“Breadcrumbing” in a relationship is a detriment to both parties

Tara Blair Ball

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The day my ex-husband and I sold the house we’d shared together, I had my first date with Daniel. When I walked into the restaurant, he was sitting at the bar, all 6 foot runner-built of him.

We spent the next hour or so talking. He was interested in building a perfume business.

“Raw ingredients are the most important,” he told me. “If you have poor quality lavender, it’ll smell like soap.”

I talked about my writing. We laughed. We bumped knees and giggled. Even though I enjoyed myself, I wasn’t into him. We were in different life places and not what I wanted for my next serious relationship. He was trying to start his life, while my life was already established and I had two small children.

Even though I didn’t want anything serious with Daniel, I would reach out to him whenever my dating options had dried up. More accurately, I was “breadcrumbing” him.

Breadcrumbing is defined by Urban Dictionary as “the act of sending out flirtatious, but non-committal text messages (ie 'breadcrumbs') in order to lure a partner without expending much effort.”

Every time I reached out to Daniel, I gave him false hope that we’d date seriously. It didn’t matter that I’d told him I wasn’t interested in a serious relationship with him and that I was dating other people. The fact that I kept reaching out to him knowing we had two different views of the same relationship was selfish and manipulative.

You might be a "breadcrumber" in your dating life if:

1. You don’t really want to see them.

“You want to meet up sometime?” Daniel would ask me whenever we’d reconnect.

“Yeah, maybe,” or “Definitely soon. Busy now,” I’d say, but then I’d always have a reason not to. “Maybe” would eventually turn into a “never.”

If I really wanted to see and date Daniel, I would have made an effort to.

2. Unless it’s for physical intimacy.

You reach out only when it’s too late to go out, or whenever you do happen to see them, it quickly becomes more intimate. You’re king or queen of the late night “U up?” messages, and if they want to schedule time to see you, you make sure a bed is going to be nearby.

3. You connect through different channels.

While you’d mostly forgotten about them, you might pay attention when you see them come across your Instagram feed. You may watch their story or like or comment on one of their photos. You aren’t responding to their texts, but now that you’ve seen them on your feed, you’re reaching out that way.

4. You don’t communicate continuously.

You may message them a lot over a two day span and then not say anything for weeks or longer. You respond to messages within minutes or you don’t respond to them at all.

5. What you do communicate is pretty shallow.

Intimacy is built on vulnerable sharing. Breadcrumbers like myself would choose to keep the topics on shallow things and keep emotions out of it.

“How are you doing?” they might ask you.

“Good, you?” you might respond.

You aren’t going to tell them how pissed off you are at your co-worker or how your ex-spouse is violating your parenting plan again. You’re going to keep things even-keel.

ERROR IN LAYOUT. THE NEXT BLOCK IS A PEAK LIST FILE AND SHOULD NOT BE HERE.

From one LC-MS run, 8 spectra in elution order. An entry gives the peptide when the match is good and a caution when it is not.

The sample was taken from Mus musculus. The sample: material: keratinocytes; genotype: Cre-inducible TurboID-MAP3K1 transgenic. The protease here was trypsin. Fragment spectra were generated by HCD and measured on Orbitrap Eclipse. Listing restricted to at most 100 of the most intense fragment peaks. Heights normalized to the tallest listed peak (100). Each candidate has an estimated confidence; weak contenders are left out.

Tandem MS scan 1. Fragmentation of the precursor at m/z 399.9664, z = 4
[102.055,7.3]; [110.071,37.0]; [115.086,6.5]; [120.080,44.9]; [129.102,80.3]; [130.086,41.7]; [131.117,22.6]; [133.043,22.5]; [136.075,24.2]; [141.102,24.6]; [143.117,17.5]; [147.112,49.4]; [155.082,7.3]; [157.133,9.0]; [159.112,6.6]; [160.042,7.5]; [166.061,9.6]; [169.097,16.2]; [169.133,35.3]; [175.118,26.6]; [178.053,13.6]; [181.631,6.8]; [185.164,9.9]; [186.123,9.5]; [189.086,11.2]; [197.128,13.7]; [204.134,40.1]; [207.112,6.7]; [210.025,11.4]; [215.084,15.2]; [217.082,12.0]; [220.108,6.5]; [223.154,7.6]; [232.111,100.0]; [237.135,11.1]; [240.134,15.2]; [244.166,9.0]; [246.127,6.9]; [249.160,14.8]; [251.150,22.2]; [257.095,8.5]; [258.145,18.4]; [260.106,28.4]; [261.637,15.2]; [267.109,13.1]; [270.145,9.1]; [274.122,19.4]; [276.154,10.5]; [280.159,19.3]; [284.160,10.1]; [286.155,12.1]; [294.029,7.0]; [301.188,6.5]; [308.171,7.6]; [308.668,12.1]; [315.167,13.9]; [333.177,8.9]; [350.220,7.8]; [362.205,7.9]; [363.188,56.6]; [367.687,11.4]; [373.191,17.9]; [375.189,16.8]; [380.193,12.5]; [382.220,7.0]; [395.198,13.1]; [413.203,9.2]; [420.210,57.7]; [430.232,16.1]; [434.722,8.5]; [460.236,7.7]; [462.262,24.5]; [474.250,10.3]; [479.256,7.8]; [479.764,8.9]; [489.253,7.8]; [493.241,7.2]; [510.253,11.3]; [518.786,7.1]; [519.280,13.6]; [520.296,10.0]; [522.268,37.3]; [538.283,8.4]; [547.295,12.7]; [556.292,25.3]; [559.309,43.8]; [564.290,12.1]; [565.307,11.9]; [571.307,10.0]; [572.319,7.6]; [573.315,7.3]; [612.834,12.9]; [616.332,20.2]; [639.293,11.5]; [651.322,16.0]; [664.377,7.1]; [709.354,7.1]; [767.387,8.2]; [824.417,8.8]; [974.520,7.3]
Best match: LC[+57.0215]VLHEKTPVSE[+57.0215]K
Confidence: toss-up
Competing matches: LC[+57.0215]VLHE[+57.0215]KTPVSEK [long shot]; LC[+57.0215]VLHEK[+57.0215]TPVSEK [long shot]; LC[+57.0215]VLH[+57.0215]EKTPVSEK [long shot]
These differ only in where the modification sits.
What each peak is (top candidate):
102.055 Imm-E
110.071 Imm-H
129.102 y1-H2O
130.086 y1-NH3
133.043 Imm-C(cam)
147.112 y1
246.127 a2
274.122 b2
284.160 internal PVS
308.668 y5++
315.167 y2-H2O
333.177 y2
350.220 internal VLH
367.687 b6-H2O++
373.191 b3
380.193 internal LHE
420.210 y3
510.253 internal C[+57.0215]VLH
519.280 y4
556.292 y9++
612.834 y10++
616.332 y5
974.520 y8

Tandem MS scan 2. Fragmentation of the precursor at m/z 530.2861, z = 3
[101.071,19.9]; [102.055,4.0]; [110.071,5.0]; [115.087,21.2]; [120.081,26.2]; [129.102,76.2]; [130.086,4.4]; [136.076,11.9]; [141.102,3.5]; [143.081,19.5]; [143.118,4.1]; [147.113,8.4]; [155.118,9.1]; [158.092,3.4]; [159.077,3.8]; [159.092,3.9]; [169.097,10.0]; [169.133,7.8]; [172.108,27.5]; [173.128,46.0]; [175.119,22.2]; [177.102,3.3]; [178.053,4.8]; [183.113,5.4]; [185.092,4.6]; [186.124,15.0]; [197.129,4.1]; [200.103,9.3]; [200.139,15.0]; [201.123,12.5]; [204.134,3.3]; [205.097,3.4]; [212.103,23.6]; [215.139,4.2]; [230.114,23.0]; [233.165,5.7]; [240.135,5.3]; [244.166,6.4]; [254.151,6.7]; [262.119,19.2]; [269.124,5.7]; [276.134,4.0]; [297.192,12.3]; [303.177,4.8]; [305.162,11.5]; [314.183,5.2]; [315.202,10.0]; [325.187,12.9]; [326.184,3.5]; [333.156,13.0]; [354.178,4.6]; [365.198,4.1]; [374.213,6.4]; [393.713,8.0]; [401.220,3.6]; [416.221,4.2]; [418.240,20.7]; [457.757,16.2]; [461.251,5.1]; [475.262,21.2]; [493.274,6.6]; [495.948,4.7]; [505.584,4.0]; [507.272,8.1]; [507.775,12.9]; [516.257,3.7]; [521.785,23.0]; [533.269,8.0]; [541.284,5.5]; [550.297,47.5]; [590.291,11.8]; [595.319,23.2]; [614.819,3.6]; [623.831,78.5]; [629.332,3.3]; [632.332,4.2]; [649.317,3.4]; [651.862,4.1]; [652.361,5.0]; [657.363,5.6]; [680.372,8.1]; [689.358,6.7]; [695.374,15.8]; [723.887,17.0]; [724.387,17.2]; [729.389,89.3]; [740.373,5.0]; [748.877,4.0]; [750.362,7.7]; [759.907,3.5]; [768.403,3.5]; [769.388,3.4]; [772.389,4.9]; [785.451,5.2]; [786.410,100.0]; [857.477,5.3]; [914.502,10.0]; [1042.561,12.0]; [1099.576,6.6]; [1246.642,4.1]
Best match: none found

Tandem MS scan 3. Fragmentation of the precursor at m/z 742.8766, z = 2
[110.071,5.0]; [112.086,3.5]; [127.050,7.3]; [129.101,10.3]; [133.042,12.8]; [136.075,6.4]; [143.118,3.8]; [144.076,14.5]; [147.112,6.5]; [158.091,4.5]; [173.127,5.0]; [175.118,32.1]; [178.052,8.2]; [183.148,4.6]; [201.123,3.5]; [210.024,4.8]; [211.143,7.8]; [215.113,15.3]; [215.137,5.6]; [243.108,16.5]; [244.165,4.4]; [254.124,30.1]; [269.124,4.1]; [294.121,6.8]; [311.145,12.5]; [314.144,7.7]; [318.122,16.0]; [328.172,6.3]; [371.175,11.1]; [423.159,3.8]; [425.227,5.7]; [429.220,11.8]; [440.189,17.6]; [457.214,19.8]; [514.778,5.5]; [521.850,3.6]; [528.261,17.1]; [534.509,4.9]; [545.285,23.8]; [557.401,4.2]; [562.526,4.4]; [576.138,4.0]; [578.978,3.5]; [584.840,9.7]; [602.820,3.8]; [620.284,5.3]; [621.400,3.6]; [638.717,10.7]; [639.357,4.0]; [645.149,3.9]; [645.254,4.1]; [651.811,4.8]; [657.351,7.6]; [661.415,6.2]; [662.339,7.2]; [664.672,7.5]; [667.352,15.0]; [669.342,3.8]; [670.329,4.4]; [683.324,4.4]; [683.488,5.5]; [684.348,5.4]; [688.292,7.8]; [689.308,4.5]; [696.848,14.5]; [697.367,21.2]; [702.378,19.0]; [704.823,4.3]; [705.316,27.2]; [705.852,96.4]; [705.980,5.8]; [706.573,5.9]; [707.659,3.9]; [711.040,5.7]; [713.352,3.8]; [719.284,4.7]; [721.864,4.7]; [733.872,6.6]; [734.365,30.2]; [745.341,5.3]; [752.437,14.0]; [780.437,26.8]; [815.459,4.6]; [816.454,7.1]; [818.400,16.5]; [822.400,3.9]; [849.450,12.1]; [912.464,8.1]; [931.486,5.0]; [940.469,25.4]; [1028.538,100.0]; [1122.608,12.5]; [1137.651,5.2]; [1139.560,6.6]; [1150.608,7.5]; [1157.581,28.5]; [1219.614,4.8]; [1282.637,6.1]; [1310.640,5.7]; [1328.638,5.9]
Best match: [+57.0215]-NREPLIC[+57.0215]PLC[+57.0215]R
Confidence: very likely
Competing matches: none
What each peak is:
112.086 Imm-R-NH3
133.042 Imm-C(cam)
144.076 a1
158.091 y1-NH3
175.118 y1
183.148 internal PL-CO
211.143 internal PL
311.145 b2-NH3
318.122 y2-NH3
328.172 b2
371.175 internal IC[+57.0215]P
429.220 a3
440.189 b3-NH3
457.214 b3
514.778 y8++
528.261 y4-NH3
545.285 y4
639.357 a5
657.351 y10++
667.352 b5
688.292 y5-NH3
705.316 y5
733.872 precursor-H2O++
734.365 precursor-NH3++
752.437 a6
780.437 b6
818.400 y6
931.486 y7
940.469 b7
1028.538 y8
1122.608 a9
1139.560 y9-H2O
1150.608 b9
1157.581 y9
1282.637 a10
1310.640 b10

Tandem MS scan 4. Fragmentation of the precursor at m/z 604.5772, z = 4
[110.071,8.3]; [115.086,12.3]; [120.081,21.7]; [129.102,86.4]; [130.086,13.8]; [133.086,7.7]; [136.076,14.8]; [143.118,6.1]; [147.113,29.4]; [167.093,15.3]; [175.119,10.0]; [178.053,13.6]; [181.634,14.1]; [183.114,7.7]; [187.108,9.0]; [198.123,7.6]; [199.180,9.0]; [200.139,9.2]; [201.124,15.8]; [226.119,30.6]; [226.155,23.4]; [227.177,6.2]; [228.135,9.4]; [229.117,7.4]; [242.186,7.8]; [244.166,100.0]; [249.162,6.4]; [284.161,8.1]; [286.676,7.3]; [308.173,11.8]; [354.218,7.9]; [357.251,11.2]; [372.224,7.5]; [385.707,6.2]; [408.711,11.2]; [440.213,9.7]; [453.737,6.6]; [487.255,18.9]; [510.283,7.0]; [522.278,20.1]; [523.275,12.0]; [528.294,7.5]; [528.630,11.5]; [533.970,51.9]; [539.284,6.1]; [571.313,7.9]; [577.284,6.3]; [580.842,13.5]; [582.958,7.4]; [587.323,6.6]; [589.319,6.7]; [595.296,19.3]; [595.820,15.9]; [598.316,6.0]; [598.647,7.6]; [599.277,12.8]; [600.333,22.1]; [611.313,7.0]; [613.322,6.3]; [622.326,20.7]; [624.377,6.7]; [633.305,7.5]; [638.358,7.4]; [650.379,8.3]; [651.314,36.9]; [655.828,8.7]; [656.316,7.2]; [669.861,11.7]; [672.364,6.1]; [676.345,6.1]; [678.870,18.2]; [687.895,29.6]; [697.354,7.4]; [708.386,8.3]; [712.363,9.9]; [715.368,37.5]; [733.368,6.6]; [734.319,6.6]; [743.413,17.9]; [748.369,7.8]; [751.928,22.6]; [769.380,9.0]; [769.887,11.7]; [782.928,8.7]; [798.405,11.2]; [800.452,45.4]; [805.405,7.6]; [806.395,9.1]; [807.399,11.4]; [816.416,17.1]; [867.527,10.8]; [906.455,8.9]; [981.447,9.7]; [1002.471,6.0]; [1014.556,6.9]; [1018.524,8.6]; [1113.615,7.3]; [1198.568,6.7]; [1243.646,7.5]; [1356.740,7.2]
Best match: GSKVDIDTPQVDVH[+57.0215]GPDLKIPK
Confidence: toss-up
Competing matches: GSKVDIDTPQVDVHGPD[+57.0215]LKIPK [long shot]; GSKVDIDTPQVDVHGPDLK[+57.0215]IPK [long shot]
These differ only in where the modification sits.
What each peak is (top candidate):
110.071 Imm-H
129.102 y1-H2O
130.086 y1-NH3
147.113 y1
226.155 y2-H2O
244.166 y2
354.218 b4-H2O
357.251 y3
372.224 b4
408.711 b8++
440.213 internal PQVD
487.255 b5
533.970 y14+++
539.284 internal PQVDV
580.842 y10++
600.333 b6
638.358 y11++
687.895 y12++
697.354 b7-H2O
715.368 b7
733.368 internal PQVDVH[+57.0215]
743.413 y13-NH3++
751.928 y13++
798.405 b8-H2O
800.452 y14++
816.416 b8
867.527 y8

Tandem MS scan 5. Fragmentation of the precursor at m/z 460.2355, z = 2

If you aren’t choosing to honestly share with this person, then you’re not building toward anything. If you’re not building toward anything, you’re stringing them along.

How to quit breadcrumbing:

Breadcrumbing often comes out of a place of not wanting to be alone.

After my separation and divorce, my self-esteem was at an all-time low, so I bathed in the attentions of men. If I wasn’t actively talking to a guy, then I’d get to swiping to find the next one, or I’d reach out to Daniel. I wanted several available to me at once so I was never without someone to make me feel better about myself.

You know what? Using other people to make you feel better about yourself is terribly selfish. They’re not getting any benefit, and you’re basing your self-worth on whether someone else is paying attention to you or not, which is a shaky foundation.

The way to quit breadcrumbing is to succumb to spending some time alone.

If you don’t have any dating options lined up, just deal with that period of being alone. Learn to enjoy it and be okay with you. If you’re still struggling, seek out the help of a trained professional (therapist, counselor, etc.). You’re pretty great, I promise.

If you just want to have a no strings attached thing, be clear about that. Don’t pretend you’re interested in anything more. If they’re not into that, give up and look elsewhere, or just solo-love and be okay with that.

If you don’t want something serious with someone but they do, stop reaching out to them. Don’t watch their IG stories. Unfollow or unfriend them. Actually cut them out of your life.

By essentially cutting these people you aren’t interested in out of your life, you’d be doing them a favor. You’d save them a lot of needless hope and worry. The most important thing, though, is that you’d be letting yourself be a person with integrity, someone whose actions align with their words.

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Certified Relationship Coach and Writer. E-mail: tarablairball@gmail.com

Memphis, TN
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